Claremore Daily Progress

December 13, 2012

Heritage Hills Golf Course raises $1,600 for Share the Spirit

Tim Ritter
Sports Editor

CLAREMORE — For 23 years, Heritage Hills Golf Course has ‘Shared The Spirit’ in Claremore.

Two weeks ago, their annual ‘Share The Spirit’ golf outing helped raise $1,600 for the yearly food basket campaign in Rogers County.
“Everybody wants to give this time of year,” Heritage Hills Golf Course General Manager Dave Wilber said. “We are helping people in Rogers County enjoy a part of life which most of us take for granted, to provide a Christmas Dinner for their families.”
Wilber and his staff held a 4-person scramble on Dec. 1, that saw 68 players brave the 68 mile-per-hour winds and 68 degree temperatures all for the purpose of helping those less fortunate in Rogers County have a heart-warming Merry Christmas.
The idea of a golf scramble, according to Wilber, started in 1990 under the influence and direction of former Claremore Daily Progress sports editor Jim Perry.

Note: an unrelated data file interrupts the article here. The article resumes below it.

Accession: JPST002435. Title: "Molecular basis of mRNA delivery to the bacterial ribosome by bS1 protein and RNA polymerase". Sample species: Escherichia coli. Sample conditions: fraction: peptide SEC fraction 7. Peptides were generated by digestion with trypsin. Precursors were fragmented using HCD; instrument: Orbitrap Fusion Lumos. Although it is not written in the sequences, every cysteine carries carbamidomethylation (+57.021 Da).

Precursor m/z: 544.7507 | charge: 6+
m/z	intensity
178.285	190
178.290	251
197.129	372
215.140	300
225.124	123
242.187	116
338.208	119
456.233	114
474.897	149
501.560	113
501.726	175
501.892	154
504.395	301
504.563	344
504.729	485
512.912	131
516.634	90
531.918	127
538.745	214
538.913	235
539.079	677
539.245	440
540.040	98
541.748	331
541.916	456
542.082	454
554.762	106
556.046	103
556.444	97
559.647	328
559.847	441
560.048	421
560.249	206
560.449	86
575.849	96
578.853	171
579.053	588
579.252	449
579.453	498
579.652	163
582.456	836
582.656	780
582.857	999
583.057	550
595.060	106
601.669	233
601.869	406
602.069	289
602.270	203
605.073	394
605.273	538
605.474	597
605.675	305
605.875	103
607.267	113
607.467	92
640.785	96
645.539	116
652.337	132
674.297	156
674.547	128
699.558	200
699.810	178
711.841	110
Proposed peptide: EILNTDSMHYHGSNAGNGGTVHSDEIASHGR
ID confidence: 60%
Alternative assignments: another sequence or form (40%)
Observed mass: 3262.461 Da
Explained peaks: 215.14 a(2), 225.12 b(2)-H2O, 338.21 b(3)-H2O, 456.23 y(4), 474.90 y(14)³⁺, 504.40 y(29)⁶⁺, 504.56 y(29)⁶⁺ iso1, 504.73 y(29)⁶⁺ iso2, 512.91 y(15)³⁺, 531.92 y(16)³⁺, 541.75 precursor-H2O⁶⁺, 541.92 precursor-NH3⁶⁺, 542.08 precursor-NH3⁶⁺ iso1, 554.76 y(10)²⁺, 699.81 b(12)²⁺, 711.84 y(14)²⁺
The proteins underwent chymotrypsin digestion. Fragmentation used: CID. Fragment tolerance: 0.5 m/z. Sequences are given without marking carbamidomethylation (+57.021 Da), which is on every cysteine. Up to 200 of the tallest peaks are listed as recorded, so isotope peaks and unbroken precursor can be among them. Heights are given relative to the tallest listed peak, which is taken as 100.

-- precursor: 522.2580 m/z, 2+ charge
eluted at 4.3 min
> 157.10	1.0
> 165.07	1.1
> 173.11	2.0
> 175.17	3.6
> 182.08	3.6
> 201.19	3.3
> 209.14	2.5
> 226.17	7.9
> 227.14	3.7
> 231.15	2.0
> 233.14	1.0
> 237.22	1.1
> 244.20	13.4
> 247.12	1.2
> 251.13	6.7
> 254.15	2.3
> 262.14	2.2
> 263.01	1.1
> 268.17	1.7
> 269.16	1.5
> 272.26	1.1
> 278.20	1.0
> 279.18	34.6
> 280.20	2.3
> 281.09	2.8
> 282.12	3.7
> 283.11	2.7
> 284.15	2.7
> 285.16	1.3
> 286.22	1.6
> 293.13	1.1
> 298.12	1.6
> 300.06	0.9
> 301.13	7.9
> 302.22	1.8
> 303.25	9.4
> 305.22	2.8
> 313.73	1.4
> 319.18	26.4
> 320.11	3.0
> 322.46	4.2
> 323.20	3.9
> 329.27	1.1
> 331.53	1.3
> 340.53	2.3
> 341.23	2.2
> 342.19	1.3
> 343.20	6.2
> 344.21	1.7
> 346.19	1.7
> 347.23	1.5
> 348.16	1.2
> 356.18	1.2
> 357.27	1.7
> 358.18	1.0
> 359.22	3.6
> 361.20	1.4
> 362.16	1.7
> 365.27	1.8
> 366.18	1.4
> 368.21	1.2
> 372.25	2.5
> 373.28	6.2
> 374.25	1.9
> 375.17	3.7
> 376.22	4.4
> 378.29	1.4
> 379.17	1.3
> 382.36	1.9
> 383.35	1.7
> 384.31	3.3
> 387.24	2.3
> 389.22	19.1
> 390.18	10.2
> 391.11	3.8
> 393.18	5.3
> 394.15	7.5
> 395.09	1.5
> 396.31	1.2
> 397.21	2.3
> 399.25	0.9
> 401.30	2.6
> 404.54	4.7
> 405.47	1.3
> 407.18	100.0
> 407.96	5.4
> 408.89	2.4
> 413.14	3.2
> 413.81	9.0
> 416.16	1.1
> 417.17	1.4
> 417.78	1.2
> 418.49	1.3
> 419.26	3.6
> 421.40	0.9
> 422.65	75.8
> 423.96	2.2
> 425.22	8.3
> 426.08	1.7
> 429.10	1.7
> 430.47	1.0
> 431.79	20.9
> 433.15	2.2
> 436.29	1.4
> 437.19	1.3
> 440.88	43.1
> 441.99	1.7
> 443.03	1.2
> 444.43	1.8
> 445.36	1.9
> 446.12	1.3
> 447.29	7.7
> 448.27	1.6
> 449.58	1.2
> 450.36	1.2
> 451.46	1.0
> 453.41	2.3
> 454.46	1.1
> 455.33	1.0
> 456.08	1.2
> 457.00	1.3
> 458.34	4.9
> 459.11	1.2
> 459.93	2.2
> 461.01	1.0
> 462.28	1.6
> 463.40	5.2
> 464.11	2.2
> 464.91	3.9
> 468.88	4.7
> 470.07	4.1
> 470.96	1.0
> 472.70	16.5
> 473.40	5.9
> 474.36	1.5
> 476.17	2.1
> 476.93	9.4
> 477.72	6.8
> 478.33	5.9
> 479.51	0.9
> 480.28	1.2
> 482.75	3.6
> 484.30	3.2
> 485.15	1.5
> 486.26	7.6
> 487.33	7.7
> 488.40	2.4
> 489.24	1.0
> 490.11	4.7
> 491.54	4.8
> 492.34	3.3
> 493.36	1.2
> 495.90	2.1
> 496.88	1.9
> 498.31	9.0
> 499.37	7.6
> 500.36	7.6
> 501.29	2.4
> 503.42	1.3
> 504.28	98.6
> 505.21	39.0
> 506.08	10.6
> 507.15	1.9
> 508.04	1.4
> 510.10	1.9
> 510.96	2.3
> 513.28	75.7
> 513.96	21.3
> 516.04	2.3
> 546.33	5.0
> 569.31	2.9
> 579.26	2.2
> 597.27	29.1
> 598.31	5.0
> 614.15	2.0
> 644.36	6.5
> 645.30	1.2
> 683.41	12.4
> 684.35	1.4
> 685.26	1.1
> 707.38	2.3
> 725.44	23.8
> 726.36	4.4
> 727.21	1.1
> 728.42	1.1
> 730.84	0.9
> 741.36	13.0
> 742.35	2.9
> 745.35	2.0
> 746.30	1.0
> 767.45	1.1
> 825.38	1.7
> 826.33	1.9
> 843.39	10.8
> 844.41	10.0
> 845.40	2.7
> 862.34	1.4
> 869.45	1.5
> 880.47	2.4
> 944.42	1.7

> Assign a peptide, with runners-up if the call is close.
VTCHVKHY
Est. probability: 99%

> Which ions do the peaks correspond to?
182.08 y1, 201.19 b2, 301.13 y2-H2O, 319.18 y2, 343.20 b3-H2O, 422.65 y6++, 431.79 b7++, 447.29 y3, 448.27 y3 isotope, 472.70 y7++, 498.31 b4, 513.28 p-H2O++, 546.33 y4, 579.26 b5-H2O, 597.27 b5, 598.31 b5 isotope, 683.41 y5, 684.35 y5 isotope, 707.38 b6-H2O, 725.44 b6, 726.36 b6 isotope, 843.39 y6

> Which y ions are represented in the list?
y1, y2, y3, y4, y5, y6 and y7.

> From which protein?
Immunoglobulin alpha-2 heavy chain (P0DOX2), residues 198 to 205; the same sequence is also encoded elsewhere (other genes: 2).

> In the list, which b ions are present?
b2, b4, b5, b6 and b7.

“(Jim) Perry thought it would be great to raise money for Share The Spirit,” Wilbur said.
The $35 entry fee allowed golfers to play 18 holes without any rules, enjoy a lunch and spend time fellowshipping with others in the community.
“Those that choose to participate can eat, drink and play golf cheaper than purchasing a green fee,” Wilber said.
The annual golf scramble — over the years — has raised numerous amounts of money and donations, and according to Wilber, has been a successful fundraiser.
In 2008, Wilber and his staff presented a check for $1,086 to Share The Spirit.
“Each year, the participation increases and more money is raised,” Wilber said.
Last year, Wilber said the scramble raised $1,074 toward the holiday cause.
“Claremore still has that city, small-town pride that if we ask people to give, they will go out of their way to help,” Wilber said.
The $1,600 raised this year, according to Wilber, is the highest that the scramble has contributed toward Share The Spirit.
“Most of the time, we’re playing golf in inclement weather,” Wilber added. “This year, we were fortunate enough to have warm weather, despite the miserable winds.”
The concept of the scramble is not necessarily who takes home first place honors and bragging rights.
“Every person wins and knowing that the real prize is that you’re helping others through your giving heart,” Wilber said. “We, as a group, have been doing this for 23 years and it never gets old.”